Head in the clouds: Five spectacular skyscrapers
Skyscrapers are the poster child of the modern metropolis: They provide a living and working environment for millions of people, and constantly push the boundaries of design, architecture and technology. In this article, we take a closer look at five spectacular architectural projects: Starting in Milan and taking in St. Petersburg, Beirut and Bangkok before ending in Beijing.
Skyscraper in Milan: The Twisting Tower by Zaha Hadid
Milan is home to a skyscraper that is mind-blowing in its aesthetic and architectural design. The Twisting Tower was designed by queen of curves Zaha Hadid, the first female architect to ever win the coveted Pritzker Prize.
The signature style of the renowned architect is evident in the undulating, twisted shape of the skyscraper. The finish of the façade enhances the twisting effect of the building and boosts its energy efficiency, too. The building has been awarded a LEED platinum sustainability certificate. Around 3000 employees of insurance company Generali moved into the tower’s 44 floors of office accommodation – which extend 170 metres into the sky – in July 2018. Thanks to its unusual shape, the Generali Tower has also earned itself a unique nickname among the locals: Milan residents like to call it “Lo Storto”, which translates as “the twisted one”. It is also referred to as “Torre Hadid”, in honour of the architect behind the building, who has since passed away. The Iraqi architect’s design is a lasting legacy on Milan’s skyline.
A Russian record-breaker: The Lakhta Center
The Lakhta Center in the Russian city of St. Petersburg opened in January 2018. At a height of 462 metres, the needle-sharp skyscraper is the tallest in Europe, rising high on the skyline in the district of Lakhta. The Lakhta Center was the brainchild of Moscow-based architecture firm Gorprojekt, and the building is now used as the head offices for the natural gas exploration company Gazprom Group. The credentials of the headquarters are as impressive as those of its influential occupants:
With a pour volume of over 19,000 cubic metres, the building’s concrete foundations made it into the Guinness Book of Records. The total area of the external and internal glazing is an impressive 100,000 square metres – roughly equivalent to 14 football fields. The needle-like shape of the Lakhta Center and its elaborate glass façade were designed to withstand storms and wind even in the depths of the Russian winter. The building has a viewing platform for visitors at 370 metres. This imposing skyscraper was also awarded an LEED certificate and satisfies international sustainability criteria.
Beirut Terraces: Next-level living
Beirut is home to an apartment block designed by Basel-based architects Herzog & de Meuron. In an upmarket area of the Lebanese capital, the façade of this impressive skyscraper is lined with offset balconies. The building is designed around five different modular base plates, creating an extraordinary mix of overhanging projections and usable external space.
The offset design of the green outdoor spaces not only ensures that residents can enjoy breathtaking, unobstructed views of the sea, but also guarantees their privacy.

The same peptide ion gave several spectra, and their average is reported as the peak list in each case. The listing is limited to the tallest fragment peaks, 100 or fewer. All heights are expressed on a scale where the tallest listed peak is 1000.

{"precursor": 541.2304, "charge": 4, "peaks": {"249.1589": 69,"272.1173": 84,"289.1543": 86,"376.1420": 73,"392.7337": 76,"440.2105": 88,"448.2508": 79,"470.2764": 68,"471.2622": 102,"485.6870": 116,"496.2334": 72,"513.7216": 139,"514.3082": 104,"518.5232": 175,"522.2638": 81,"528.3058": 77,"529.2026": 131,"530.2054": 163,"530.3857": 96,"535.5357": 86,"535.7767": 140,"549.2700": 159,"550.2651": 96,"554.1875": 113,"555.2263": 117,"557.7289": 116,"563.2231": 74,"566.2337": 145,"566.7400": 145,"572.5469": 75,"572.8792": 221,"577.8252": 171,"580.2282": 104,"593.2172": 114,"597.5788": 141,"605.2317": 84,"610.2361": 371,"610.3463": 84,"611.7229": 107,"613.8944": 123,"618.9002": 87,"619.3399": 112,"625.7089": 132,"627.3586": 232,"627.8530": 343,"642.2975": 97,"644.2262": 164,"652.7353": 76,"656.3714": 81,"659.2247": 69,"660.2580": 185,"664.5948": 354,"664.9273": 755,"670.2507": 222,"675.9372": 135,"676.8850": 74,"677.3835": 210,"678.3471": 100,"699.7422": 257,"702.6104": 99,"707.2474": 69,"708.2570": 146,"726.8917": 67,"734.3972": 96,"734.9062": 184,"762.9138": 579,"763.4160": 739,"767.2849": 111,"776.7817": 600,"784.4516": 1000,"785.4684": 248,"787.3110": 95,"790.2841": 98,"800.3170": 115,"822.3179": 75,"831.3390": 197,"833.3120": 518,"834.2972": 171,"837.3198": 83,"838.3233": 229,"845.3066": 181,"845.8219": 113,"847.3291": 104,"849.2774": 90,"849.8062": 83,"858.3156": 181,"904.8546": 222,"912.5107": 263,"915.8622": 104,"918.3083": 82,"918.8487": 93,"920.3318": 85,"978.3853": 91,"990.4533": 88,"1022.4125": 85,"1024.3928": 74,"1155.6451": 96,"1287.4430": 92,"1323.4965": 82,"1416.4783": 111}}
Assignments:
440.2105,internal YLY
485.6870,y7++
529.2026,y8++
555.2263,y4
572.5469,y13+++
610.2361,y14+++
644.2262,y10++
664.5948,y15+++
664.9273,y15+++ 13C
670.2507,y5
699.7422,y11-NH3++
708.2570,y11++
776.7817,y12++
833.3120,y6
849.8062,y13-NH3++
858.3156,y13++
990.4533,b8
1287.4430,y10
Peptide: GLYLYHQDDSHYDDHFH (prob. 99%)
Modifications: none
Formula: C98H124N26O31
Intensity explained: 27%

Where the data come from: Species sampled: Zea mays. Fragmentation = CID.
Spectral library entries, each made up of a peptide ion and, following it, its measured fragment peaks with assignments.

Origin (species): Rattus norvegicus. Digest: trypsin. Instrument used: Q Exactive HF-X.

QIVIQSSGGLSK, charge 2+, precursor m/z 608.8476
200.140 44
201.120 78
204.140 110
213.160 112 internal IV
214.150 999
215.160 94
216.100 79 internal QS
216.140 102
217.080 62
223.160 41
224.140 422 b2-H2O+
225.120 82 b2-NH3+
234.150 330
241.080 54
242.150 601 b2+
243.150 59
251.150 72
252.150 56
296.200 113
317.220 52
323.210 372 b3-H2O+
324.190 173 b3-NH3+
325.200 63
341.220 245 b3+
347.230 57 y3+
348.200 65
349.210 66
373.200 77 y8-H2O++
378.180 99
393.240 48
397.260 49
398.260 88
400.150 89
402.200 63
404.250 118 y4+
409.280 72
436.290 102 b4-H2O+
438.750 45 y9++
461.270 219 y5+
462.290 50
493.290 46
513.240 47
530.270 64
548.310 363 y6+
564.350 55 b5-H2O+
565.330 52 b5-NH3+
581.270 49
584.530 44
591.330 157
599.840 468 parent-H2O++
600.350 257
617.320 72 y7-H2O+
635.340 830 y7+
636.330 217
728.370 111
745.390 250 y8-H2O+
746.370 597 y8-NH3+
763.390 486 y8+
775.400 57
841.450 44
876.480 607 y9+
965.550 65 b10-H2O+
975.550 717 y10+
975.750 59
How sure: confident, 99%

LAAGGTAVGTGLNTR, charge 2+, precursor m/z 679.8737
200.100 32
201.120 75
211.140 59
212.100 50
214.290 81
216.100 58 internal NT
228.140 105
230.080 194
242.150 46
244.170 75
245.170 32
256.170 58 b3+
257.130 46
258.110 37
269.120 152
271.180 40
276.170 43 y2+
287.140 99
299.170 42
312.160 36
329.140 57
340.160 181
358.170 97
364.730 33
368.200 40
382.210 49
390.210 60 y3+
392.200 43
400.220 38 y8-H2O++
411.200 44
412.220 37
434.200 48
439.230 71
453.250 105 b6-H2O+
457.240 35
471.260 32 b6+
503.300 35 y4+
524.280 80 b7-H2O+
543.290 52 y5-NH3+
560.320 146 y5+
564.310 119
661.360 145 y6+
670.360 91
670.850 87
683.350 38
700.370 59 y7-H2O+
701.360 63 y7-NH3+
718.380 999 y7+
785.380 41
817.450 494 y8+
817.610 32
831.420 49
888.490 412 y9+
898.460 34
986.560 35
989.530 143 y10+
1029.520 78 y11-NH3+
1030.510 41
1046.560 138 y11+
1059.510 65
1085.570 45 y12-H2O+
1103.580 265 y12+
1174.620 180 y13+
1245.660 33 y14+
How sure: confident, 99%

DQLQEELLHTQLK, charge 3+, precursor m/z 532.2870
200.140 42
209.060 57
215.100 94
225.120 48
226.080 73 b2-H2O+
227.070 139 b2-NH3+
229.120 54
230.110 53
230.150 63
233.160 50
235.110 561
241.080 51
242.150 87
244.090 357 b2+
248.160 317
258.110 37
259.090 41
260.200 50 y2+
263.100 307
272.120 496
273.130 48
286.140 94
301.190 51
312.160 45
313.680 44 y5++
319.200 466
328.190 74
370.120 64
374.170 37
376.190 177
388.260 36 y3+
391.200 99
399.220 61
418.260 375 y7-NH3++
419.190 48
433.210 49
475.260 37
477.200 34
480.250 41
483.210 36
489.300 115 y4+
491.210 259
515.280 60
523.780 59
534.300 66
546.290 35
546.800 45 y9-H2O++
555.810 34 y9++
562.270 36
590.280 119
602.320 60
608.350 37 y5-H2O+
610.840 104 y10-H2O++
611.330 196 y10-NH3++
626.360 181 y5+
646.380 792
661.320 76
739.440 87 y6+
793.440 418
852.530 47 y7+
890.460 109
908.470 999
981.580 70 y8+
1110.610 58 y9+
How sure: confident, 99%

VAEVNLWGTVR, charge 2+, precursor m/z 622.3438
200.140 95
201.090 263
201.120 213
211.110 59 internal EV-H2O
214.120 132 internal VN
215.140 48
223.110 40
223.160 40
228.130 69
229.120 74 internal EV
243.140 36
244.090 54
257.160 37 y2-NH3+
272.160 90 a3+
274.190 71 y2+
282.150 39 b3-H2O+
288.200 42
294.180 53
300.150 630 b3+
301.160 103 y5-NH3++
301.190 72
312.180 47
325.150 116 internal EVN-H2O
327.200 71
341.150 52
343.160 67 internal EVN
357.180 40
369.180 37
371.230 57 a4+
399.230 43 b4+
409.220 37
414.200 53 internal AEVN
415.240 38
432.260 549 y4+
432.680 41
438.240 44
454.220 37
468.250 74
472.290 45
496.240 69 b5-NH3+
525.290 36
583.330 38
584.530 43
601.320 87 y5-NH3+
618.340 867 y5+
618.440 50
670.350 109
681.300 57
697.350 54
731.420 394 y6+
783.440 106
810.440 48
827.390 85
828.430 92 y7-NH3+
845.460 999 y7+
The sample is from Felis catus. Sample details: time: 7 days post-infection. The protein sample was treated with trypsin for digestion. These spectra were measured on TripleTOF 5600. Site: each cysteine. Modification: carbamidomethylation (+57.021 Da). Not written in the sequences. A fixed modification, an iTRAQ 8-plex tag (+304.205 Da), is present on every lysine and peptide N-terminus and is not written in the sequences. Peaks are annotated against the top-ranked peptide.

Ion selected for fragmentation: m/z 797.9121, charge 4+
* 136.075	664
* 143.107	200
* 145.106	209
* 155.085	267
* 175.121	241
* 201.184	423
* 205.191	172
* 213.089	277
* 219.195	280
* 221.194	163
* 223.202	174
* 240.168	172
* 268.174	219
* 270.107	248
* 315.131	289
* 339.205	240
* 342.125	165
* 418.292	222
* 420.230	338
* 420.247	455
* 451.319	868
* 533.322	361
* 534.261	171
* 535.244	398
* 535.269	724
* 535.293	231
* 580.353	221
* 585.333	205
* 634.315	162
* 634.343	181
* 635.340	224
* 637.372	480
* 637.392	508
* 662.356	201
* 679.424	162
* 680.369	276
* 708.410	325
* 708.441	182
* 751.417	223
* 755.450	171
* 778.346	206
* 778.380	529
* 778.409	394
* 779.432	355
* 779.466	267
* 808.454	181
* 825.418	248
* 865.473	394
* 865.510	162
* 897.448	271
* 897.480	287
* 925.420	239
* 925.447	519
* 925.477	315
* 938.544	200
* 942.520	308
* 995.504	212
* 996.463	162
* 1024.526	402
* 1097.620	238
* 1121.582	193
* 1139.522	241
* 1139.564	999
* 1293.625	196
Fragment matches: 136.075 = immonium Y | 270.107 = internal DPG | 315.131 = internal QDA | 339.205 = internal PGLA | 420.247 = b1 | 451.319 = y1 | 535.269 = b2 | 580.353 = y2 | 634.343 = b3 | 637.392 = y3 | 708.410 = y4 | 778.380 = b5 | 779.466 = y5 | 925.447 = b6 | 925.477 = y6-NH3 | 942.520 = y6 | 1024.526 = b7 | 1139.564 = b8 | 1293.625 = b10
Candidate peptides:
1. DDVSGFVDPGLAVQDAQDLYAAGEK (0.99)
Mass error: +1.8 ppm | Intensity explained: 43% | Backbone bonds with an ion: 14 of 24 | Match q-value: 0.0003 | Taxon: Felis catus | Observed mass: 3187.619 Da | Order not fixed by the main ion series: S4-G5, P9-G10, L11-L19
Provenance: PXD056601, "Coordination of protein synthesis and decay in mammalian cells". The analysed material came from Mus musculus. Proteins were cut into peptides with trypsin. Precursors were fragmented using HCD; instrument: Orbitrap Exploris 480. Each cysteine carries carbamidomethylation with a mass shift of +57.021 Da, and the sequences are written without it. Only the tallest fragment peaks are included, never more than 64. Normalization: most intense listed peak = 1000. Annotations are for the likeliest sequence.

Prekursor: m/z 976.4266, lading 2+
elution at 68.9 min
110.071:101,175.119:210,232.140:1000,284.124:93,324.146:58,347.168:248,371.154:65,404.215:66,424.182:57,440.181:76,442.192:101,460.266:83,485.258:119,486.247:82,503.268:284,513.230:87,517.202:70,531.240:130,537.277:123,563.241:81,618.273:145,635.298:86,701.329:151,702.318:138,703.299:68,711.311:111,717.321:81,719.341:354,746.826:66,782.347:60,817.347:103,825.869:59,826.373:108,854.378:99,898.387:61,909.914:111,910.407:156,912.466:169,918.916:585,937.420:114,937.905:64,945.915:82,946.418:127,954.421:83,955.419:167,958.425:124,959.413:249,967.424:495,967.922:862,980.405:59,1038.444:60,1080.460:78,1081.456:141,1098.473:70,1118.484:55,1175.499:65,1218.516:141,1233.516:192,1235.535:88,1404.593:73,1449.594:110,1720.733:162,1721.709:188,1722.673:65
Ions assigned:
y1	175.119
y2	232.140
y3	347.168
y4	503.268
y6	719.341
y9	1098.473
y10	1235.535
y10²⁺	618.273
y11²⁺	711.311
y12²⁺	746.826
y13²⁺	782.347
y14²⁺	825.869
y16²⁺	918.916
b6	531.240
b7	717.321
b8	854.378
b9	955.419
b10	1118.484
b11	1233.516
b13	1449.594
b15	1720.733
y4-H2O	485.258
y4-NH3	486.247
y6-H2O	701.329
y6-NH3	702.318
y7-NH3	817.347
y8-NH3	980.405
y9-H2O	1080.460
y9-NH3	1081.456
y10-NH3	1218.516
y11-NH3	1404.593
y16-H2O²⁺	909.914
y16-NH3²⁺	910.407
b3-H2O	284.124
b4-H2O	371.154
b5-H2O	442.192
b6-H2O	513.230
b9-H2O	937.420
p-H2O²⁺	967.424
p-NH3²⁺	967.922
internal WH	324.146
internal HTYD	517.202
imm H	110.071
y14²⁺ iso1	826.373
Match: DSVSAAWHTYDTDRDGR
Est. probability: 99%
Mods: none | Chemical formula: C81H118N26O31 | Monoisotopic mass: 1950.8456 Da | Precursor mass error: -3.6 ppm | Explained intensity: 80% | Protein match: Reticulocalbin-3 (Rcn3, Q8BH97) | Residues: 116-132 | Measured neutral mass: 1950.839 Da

With large floor-to-ceiling windows and glass doors, the interior of the building fuses seamlessly with the outside. At 116 metres tall, the Beirut Terraces may not be the tallest designer skyscraper out there – but the quality of life in these 132 luxury apartments is virtually unrivalled.
City highlight: Bangkok’s Pixel Tower
At 313 metres, Bangkok’s MahaNakhon skyscraper – which opened in August 2016 – is the city’s tallest tower. German architect Ole Scheeren came up with the spectacular design, which features unusual cube-shaped, offset elements in the façade, which serve as balconies and patios for some of the apartments.
The architects referred to these elements as “pixels”. They not only give the building its unique look, but also give residents incredible panoramic views of the city. Residents without a balcony aren’t left out: Their rooms have large balcony windows, which open up their living space to seamlessly transition into the outdoors. Alongside the apartments, the building also houses a hotel and was one of the five finalists in the 2018 International High-Rise Awards.
Harmonious curves in Beijing: Chaoyang Park Plaza
The Chaoyang Park Plaza is a skyscraper that is actually comprised of two towers, located in the Chaoyang district of Beijing. The designs for the project were created by MAD architects.
The towers are 120 metres and 108 metres tall, and are joined by a curved connecting structure. According to the architects, the undulating shapes and smooth, curved surfaces were inspired by the Chinese landscape. This project also made it to the finals of the International High-Rise Awards in 2018. The jury commented that the building was “unconventional and harmonious in equal measure”.
These five spectacular and innovative skyscrapers are icons of modern architecture and society.
But who knows when another skyscraper will come along to knock them off the top spot? The sky is the limit.
Which skyscraper is your favourite? Can you imagine living or working in one of these fantastic buildings? Let us know in the comments!